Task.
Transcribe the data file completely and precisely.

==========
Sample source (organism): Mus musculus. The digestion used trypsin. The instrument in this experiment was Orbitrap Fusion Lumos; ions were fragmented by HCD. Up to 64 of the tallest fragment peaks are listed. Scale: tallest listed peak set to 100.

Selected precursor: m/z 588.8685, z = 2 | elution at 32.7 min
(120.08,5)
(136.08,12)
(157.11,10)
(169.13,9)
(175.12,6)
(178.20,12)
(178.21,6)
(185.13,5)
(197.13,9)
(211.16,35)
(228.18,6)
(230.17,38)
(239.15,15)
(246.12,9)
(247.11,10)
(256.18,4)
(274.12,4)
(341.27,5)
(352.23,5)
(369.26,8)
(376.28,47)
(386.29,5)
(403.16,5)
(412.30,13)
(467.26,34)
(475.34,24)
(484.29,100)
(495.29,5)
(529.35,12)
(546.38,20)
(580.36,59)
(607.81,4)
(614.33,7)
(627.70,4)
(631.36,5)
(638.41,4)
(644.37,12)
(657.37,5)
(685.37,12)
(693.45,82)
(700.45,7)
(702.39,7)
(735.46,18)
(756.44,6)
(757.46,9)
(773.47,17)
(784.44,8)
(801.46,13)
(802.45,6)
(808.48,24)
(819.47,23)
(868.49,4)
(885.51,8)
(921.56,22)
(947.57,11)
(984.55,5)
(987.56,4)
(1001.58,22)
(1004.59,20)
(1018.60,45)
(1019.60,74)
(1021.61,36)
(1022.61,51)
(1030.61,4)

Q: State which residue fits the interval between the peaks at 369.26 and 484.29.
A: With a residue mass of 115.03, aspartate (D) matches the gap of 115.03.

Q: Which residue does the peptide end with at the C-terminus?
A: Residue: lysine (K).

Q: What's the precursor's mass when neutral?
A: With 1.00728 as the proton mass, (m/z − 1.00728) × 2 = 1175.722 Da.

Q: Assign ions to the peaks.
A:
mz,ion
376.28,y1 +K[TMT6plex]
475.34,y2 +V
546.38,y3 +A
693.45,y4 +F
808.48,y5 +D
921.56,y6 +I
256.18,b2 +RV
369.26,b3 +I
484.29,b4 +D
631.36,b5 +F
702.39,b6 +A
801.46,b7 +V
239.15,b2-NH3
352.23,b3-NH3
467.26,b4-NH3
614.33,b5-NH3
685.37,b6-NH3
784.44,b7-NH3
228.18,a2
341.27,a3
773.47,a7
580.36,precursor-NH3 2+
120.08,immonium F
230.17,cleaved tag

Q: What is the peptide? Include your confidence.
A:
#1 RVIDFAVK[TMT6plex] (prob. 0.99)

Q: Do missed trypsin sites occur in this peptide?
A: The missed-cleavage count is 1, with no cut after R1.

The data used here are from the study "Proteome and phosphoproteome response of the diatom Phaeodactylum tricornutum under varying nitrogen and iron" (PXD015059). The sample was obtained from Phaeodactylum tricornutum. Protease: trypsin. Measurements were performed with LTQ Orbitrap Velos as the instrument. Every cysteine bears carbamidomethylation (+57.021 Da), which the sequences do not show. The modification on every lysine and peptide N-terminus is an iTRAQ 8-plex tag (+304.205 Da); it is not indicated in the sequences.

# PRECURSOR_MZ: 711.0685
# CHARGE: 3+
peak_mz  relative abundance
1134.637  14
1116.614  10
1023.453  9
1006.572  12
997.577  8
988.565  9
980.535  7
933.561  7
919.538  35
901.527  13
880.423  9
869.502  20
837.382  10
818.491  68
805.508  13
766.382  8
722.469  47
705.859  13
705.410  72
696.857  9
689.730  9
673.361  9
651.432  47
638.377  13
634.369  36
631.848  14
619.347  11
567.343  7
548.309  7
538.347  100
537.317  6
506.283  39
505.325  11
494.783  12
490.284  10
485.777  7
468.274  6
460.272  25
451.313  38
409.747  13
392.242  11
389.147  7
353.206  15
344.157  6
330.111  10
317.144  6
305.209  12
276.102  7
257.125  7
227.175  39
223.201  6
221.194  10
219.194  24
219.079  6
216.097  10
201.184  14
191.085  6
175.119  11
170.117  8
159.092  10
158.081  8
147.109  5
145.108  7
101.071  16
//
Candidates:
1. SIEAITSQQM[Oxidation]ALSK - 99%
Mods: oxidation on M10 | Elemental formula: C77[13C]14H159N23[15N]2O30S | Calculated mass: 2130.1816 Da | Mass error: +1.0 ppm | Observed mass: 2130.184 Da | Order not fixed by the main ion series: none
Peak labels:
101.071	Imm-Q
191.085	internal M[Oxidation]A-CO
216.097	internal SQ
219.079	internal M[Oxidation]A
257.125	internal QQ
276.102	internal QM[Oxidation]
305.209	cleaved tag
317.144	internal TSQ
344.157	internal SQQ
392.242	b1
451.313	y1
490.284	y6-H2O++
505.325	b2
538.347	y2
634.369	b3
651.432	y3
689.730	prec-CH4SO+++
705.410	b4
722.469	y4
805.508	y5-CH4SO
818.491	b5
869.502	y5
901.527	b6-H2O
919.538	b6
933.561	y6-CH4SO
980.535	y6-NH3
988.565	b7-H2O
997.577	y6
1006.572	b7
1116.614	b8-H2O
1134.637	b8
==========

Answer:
Sample source (organism): Mus musculus. The digestion used trypsin. The instrument in this experiment was Orbitrap Fusion Lumos; ions were fragmented by HCD. Up to 64 of the tallest fragment peaks are listed. Scale: tallest listed peak set to 100.

Selected precursor: m/z 588.8685, z = 2 | elution at 32.7 min
(120.08,5)
(136.08,12)
(157.11,10)
(169.13,9)
(175.12,6)
(178.20,12)
(178.21,6)
(185.13,5)
(197.13,9)
(211.16,35)
(228.18,6)
(230.17,38)
(239.15,15)
(246.12,9)
(247.11,10)
(256.18,4)
(274.12,4)
(341.27,5)
(352.23,5)
(369.26,8)
(376.28,47)
(386.29,5)
(403.16,5)
(412.30,13)
(467.26,34)
(475.34,24)
(484.29,100)
(495.29,5)
(529.35,12)
(546.38,20)
(580.36,59)
(607.81,4)
(614.33,7)
(627.70,4)
(631.36,5)
(638.41,4)
(644.37,12)
(657.37,5)
(685.37,12)
(693.45,82)
(700.45,7)
(702.39,7)
(735.46,18)
(756.44,6)
(757.46,9)
(773.47,17)
(784.44,8)
(801.46,13)
(802.45,6)
(808.48,24)
(819.47,23)
(868.49,4)
(885.51,8)
(921.56,22)
(947.57,11)
(984.55,5)
(987.56,4)
(1001.58,22)
(1004.59,20)
(1018.60,45)
(1019.60,74)
(1021.61,36)
(1022.61,51)
(1030.61,4)

Q: State which residue fits the interval between the peaks at 369.26 and 484.29.
A: With a residue mass of 115.03, aspartate (D) matches the gap of 115.03.

Q: Which residue does the peptide end with at the C-terminus?
A: Residue: lysine (K).

Q: What's the precursor's mass when neutral?
A: With 1.00728 as the proton mass, (m/z − 1.00728) × 2 = 1175.722 Da.

Q: Assign ions to the peaks.
A:
mz,ion
376.28,y1 +K[TMT6plex]
475.34,y2 +V
546.38,y3 +A
693.45,y4 +F
808.48,y5 +D
921.56,y6 +I
256.18,b2 +RV
369.26,b3 +I
484.29,b4 +D
631.36,b5 +F
702.39,b6 +A
801.46,b7 +V
239.15,b2-NH3
352.23,b3-NH3
467.26,b4-NH3
614.33,b5-NH3
685.37,b6-NH3
784.44,b7-NH3
228.18,a2
341.27,a3
773.47,a7
580.36,precursor-NH3 2+
120.08,immonium F
230.17,cleaved tag

Q: What is the peptide? Include your confidence.
A:
#1 RVIDFAVK[TMT6plex] (prob. 0.99)

Q: Do missed trypsin sites occur in this peptide?
A: The missed-cleavage count is 1, with no cut after R1.

The data used here are from the study "Proteome and phosphoproteome response of the diatom Phaeodactylum tricornutum under varying nitrogen and iron" (PXD015059). The sample was obtained from Phaeodactylum tricornutum. Protease: trypsin. Measurements were performed with LTQ Orbitrap Velos as the instrument. Every cysteine bears carbamidomethylation (+57.021 Da), which the sequences do not show. The modification on every lysine and peptide N-terminus is an iTRAQ 8-plex tag (+304.205 Da); it is not indicated in the sequences.

# PRECURSOR_MZ: 711.0685
# CHARGE: 3+
peak_mz  relative abundance
1134.637  14
1116.614  10
1023.453  9
1006.572  12
997.577  8
988.565  9
980.535  7
933.561  7
919.538  35
901.527  13
880.423  9
869.502  20
837.382  10
818.491  68
805.508  13
766.382  8
722.469  47
705.859  13
705.410  72
696.857  9
689.730  9
673.361  9
651.432  47
638.377  13
634.369  36
631.848  14
619.347  11
567.343  7
548.309  7
538.347  100
537.317  6
506.283  39
505.325  11
494.783  12
490.284  10
485.777  7
468.274  6
460.272  25
451.313  38
409.747  13
392.242  11
389.147  7
353.206  15
344.157  6
330.111  10
317.144  6
305.209  12
276.102  7
257.125  7
227.175  39
223.201  6
221.194  10
219.194  24
219.079  6
216.097  10
201.184  14
191.085  6
175.119  11
170.117  8
159.092  10
158.081  8
147.109  5
145.108  7
101.071  16
//
Candidates:
1. SIEAITSQQM[Oxidation]ALSK - 99%
Mods: oxidation on M10 | Elemental formula: C77[13C]14H159N23[15N]2O30S | Calculated mass: 2130.1816 Da | Mass error: +1.0 ppm | Observed mass: 2130.184 Da | Order not fixed by the main ion series: none
Peak labels:
101.071	Imm-Q
191.085	internal M[Oxidation]A-CO
216.097	internal SQ
219.079	internal M[Oxidation]A
257.125	internal QQ
276.102	internal QM[Oxidation]
305.209	cleaved tag
317.144	internal TSQ
344.157	internal SQQ
392.242	b1
451.313	y1
490.284	y6-H2O++
505.325	b2
538.347	y2
634.369	b3
651.432	y3
689.730	prec-CH4SO+++
705.410	b4
722.469	y4
805.508	y5-CH4SO
818.491	b5
869.502	y5
901.527	b6-H2O
919.538	b6
933.561	y6-CH4SO
980.535	y6-NH3
988.565	b7-H2O
997.577	y6
1006.572	b7
1116.614	b8-H2O
1134.637	b8